A Tessellation-Transformation Method for Categorizing and Generating Geometric Textile Design Patterns
Ornamental patterns are a fundamental aspect of textiles in all cultures stretching into the distant past. Traditionally the scientific analysis of textiles has been carried out on several physical structural levels of the fabrics. However, apart from analysing their symmetry groups, a scientific analysis of the geometric structure of the textile patterns themselves has been largely ignored. Textile museums have traditionally classified textiles chronologically and geographically, ignoring the geometric structure. We propose a new approach to the scientific study of textiles that breaks with this tradition. It is shown that a large collection of geometric textile designs from a wide cross-section of world cultures and historical periods, can be generated from the regular square tiling pattern, with a few simple geometric global transformations and local operations. These operations may serve as new analytical tools for categorizing textile designs, with applications to education, research on the cultural and evolutionary aspects of textiles, writing software for computer-aided design of textiles, and cataloguing for retrieval purposes in museums and libraries. The operations also serve as features for determining the cultural salience of existing geometric patterns, for discovering universal patterns, and for generating new patterns. The distance (or disimilarity) between two textile patterns, is defined as the minimum number of mutations required to change one pattern into the other. The distance of a pattern from the square tessellation serves as a measure of the pattern’s complexity. The potential of these ideas is illustrated with examples of traditional textile patterns found in many countries. Finally, several connecting bridges are provided between textile design and geometric problems of interest to mathematicians.
||Geometric Textile Patterns, Measuring Textile Design Similarity, Measuring Textile Pattern Complexity, Transformations of Tessellations, Categorization of Textile Patterns, Textile Retrieval
Design Principles and Practices: An International Journal, Volume 2, Issue 4, pp.101-112.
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Student, International Fashion School, LaSalle College, Concordia University, Montreal, Canada
Yang Liu obtained a Bachelor of Arts Degree in Western Literature from the English Department at Harbin Normal University in Harbin, China in July 1994. In July 2001 she received a Master of Arts Degree in Eastern and Western Culture from the Institute of Tourism, Culture, and History at Liaoning Normal University, Dalian, China. Her thesis was on Pedagogical Aspects of Tourism, Culture, and History. From 2006 to 2008 she was a student at the International Fashion Institute, LaSalle College, Montreal, Canada, majoring in Fashion Design with emphasis on geometric textile design in a cultural context. From 1998 to 2003 she was a professor in the Institute of Tourism, Culture, and History, Liaoning Normal University, Dalian, China. From July 1994 to July 1998. she was an assistant Professor in the Department of English, Changchun Institute of Post and Telecommunications (now called Jilin University). She was also a Reporter (part-time) for the Changchun televisions Station in Changchun from July 1994 to July 1995. She has published one book titled: Reading and Translation Praxis, Chapters 19-24, Northeast Normal University Press, November 1995. In 2008 she became a graduate student in the Department of Art Education at Concordia University in Montreal.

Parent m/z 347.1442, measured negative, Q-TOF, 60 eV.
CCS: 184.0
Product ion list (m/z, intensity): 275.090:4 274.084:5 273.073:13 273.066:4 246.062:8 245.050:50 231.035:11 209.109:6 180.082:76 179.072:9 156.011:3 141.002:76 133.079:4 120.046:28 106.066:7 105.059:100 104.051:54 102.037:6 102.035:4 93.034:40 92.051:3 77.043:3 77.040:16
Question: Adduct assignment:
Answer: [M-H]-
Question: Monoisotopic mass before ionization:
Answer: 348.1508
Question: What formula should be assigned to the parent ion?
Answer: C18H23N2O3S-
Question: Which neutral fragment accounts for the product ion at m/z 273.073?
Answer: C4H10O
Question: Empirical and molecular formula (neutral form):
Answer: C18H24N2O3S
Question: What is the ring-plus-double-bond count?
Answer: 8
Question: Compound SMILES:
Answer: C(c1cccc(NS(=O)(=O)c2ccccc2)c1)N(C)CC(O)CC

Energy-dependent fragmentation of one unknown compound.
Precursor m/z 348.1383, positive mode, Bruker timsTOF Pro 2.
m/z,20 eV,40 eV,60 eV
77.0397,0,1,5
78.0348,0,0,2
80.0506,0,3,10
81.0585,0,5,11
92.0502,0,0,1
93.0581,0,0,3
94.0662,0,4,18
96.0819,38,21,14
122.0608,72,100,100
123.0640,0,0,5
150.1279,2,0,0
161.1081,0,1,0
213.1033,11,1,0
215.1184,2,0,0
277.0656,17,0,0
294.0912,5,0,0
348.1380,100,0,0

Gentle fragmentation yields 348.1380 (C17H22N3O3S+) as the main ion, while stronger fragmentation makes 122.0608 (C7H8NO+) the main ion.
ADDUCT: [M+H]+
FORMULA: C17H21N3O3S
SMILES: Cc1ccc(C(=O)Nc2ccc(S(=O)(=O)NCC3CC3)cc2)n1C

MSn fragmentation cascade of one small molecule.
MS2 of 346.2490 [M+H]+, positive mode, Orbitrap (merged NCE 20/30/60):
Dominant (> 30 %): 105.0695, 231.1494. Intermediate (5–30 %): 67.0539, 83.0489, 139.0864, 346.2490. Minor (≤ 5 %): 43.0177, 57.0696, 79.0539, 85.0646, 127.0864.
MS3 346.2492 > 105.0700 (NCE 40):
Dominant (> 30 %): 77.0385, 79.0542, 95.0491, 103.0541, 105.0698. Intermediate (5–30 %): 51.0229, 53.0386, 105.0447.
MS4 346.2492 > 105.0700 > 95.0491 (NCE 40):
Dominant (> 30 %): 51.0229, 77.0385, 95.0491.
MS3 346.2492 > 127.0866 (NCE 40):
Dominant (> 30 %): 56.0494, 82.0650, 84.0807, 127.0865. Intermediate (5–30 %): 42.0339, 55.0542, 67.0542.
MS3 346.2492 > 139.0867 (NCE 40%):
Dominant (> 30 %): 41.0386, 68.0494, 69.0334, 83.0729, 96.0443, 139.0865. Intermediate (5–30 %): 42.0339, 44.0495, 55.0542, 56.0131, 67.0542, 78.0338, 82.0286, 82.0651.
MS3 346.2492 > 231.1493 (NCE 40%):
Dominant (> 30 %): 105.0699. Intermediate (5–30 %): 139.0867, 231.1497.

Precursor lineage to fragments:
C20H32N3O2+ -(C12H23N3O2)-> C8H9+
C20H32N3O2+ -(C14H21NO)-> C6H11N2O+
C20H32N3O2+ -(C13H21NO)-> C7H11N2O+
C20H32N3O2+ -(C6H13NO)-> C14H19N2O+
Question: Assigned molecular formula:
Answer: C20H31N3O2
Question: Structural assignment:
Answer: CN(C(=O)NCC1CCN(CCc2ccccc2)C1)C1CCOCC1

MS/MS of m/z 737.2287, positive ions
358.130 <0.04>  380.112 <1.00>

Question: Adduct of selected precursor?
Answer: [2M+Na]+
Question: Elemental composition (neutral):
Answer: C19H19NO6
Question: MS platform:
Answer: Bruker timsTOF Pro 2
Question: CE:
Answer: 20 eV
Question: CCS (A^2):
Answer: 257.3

Professor, School of Computer Science, and Centre for Interdisciplinary Research in Music Media and Technology, Schulich School of Music, McGill University, Montreal, Canada
Godfried T. Toussaint received a Ph.D. in Electrical Engineering in 1972 from the University of British Columbia in Vancouver, Canada. Since then he has been teaching and doing research in the School of Computer Science at McGill University in Montreal, in the areas of information theory, pattern recognition, textile-pattern analysis and design, computational geometry, instance-based learning, music information retrieval, and computational music theory. In February 2005 he also became a researcher in the Centre for Interdisciplinary Research in Music Media and Technology, in the Schulich School of Music at McGill University. In 1978 he was the recipient of the Pattern Recognition Society’s Best Paper of the Year Award and in 1985 he was awarded a Senior Killam Research Fellowship by the Canada Council. In May 2001 he was awarded the David Thomson Award for excellence in graduate supervision and teaching at McGill University. He is a founder of several conferences and workshops, an editor of several journals, has appeared on television programs to explain his research on the mathematical analysis of flamenco rhythms, and has published 350 papers. In 2007 he was promoted to the rank of Professor Emeritus.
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